On Tue, 19 Apr 2005, Chris Mason wrote:
> I did a quick experiment with applying/commit 100 patches from the suse 
> kernel 
> into a kernel git tree, which quilt can do in 2 seconds.  git needs 1m5s.

Note that I don't think you want to replace quilt with git. The approaches 
are totally different, and git does _not_ obviate the need for the quilt 
kind of "patch testing".

In fact, git has all the same issues that BK had, and for the same 
fundamental reason: if you do distributed work, you have to always 
"append" stuff, and that means that you can never re-order anything after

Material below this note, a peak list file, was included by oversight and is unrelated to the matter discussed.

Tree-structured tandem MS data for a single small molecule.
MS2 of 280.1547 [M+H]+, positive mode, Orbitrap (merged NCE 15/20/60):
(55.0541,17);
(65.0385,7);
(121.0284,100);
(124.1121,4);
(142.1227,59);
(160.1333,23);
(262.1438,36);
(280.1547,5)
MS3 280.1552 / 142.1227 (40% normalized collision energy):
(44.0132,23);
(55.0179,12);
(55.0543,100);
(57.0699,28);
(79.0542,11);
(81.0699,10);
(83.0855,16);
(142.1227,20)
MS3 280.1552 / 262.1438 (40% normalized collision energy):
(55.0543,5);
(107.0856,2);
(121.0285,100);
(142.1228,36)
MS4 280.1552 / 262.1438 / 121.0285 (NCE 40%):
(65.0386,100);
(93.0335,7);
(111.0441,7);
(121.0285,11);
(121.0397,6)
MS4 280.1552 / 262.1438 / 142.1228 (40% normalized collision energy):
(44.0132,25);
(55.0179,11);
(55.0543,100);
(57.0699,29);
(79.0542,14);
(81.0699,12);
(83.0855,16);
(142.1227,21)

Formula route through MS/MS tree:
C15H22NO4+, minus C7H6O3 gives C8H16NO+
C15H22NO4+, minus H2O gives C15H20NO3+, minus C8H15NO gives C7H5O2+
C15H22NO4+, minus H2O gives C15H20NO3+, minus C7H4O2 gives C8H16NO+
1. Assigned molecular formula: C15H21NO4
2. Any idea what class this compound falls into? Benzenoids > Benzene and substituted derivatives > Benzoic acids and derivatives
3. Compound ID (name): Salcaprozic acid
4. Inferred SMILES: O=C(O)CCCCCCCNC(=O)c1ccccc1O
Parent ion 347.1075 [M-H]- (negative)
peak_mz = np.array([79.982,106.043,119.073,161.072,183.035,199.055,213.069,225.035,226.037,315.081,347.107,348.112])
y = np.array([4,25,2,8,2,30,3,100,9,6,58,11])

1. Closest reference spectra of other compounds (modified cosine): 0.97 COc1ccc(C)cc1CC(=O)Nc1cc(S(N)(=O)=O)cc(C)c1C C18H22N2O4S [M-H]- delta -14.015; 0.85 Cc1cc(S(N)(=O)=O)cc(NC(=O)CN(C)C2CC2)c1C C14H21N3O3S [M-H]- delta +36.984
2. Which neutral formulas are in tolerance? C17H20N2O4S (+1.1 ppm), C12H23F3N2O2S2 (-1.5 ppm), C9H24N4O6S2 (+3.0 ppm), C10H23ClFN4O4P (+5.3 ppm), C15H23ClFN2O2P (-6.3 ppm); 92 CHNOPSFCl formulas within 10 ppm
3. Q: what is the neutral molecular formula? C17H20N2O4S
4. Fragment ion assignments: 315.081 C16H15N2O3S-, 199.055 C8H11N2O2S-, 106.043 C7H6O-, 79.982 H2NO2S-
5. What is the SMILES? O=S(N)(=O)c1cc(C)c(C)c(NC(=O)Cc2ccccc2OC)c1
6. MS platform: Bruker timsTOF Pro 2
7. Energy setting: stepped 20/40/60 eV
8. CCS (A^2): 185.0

the fact.

So git really is _not_ very good at all at doing what quilt does. Also, 
there's an inevitable cost of being careful, and as you note, the sha1 
calculation is expensive (*).

However, I hate your modification. Yeah, I know, performance is important 
to me, but even more than performance is that I can trust the end results, 
and that means that we calculate the hashes instead of just taking them 
from somewhere else..

What I _would_ like is the ability to re-use an old tree, though. What you 
really want to do is not pass in a set of directory names and just trust 
that they are correct, but just pass in a directory to compare with, and 
if the contents match, you don't need to write out a new one.

I'll try to whip up something that does what you want done, but doesn't
need (or take) any untrusted information from the user in the form "trust
me, it hasn't changed".


(*) Actually, I think it's the compression that ends up being the most
expensive part.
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